Dropping the name “Calvinism”

Mention the word “Calvinist” in any given church building and you have at least a 50/50 chance of inciting a riot. The mere mention of that word has the potential to spark such abject panic that church goers may flee into the streets rending their garments asunder — figuratively speaking, of course.

There are so many misunderstandings and false assumptions about the meaning of the word “Calvinism” that it is necessary to define the term thoroughly any time you use it. Even then you run the risk of the aforementioned panic. The most popular misunderstanding about “Calvinism” is that those who subscribe to the doctrines labeled as such are somehow followers of the Reformer John Calvin.

Nothing could be further from the truth. Charles Haddon Spurgeon, regarded as one of the greatest Baptist preachers of all time, was himself a staunch Calvinist. Yet, he offered some sound advice with regard to the use of the term…

  • “That doctrine which is called “Calvinism” did not spring from Calvin; we believe that it sprang from the great founder of all truth.”
  • “Now, there are certain doctrines commonly called Calvinistic (but which ought never to have been called by such a name, for they are simply Christian doctrines) which I think commend themselves to the minds of all thoughtful persons, for this reason mainly, that they do ascribe to God everything.”
  • “I believe nothing merely because Calvin taught it, but because I have found his teaching in the Word of God.”

— Charles Haddon Spurgeon

Recently another highly respected preacher, John Piper, has offered similar advice. Rather than adopt the label “Calvinist” — which will almost certainly be misunderstood — simply tell people what you believe.

And support your beliefs from Scripture.


No friend of the world

How many stories like this is it going to take before Christians realize this world is not our friend. Perhaps Jesus meant it when he said the world would hate us.

“If the world hates you, know that it has hated me before it hated you. If you were of the world, the world would love you as its own; but because you are not of the world, but I chose you out of the world, therefore the world hates you. Remember the word that I said to you: ‘A servant is not greater than his master.’ If they persecuted me, they will also persecute you. — John 15:18-20

How long before we realize this even applies to our own country, state, and town?

Just a thought.

The point of Bible study

As I’ve pointed out before, doctrinal disagreements between believers can become emotionally charged and that can lead to otherwise absurd statements — which would be rejected outright on their own merits — being accepted as valid in the heat of the moment. Consider the following statement (which I’ve heard on occasion)…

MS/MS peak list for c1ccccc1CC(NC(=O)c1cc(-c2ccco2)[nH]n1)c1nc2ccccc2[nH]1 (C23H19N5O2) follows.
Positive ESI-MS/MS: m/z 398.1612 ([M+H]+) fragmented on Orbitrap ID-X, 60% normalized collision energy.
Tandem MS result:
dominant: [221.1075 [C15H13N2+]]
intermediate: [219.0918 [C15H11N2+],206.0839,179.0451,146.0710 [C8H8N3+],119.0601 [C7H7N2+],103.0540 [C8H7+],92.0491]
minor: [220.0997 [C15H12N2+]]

“Well, I’m not going to change my mind and you aren’t going to change your mind so there’s no point in continuing this conversation — let’s just move on.”

Now, in the midst of a heated doctrinal discussion this statement seems to make some sense. Put the matter aside before one party or the other becomes angry. After all, we won’t always agree on doctrine, but our discussions on such matters should always be conducted in a spirit of love for one another. And, if a discussion becomes too heated it probably is a good idea to put it aside for a time. However, the statement above, when pulled from the context of a heated discussion, becomes patently absurd.

Look at it. Look at how that statement begins.

“I’m not going to change my mind…”

Consider the implications of that statement. Does it accurately describe your approach to biblical doctrine? If it does then please answer one question…

Why do you study the Bible?

Think about it — by saying, “I’m not going to change my mind,” you are declaring one of two things:

  1. “I have God’s Word completely figured out,” or…
  2. “I don’t care what God’s Word says, I’m going to believe what I want to believe.”

So, if you have decided that you aren’t going to change your mind then you should just dispense with your Bible reading because the reasons for reading and studying Scripture presume the opposite of those statements to be true.

Concerning Statement 1: I have yet to meet the person who had the Bible completely figured out. And — it’s kind of ironic — those who have studied the Bible the most tend to be the ones who recognize just how much they don’t know. It is those who haven’t studied as much who tend to populate the “I’m not going to change my mind” camp.

Concerning Statement 2: If we recognize that we don’t have the entire Bible figured out, if we allow that we may hold to some beliefs that may not square with Scripture then guess what — we are the ones who need to change. In fact, this is the whole point of studying Scripture because…

God and His Word do not change.

“Having purified your souls by your obedience to the truth for a sincere brotherly love, love one another earnestly from a pure heart, since you have been born again, not of perishable seed but of imperishable, through the living and abiding word of God; for ‘All flesh is like grass and all its glory like the flower of grass. The grass withers, and the flower falls, but the word of the Lord remains forever.’ And this word is the good news that was preached to you.” — 1 Peter 1:22-25

He is the same.

“Of old you laid the foundation of the earth, and the heavens are the work of your hands. They will perish, but you will remain; they will all wear out like a garment. You will change them like a robe, and they will pass away, but you are the same, and your years have no end.” — Psalm 102:25-27

He does not change His mind.

“God is not man, that he should lie, or a son of man, that he should change his mind. Has he said, and will he not do it? Or has he spoken, and will he not fulfill it?” — Numbers 23:19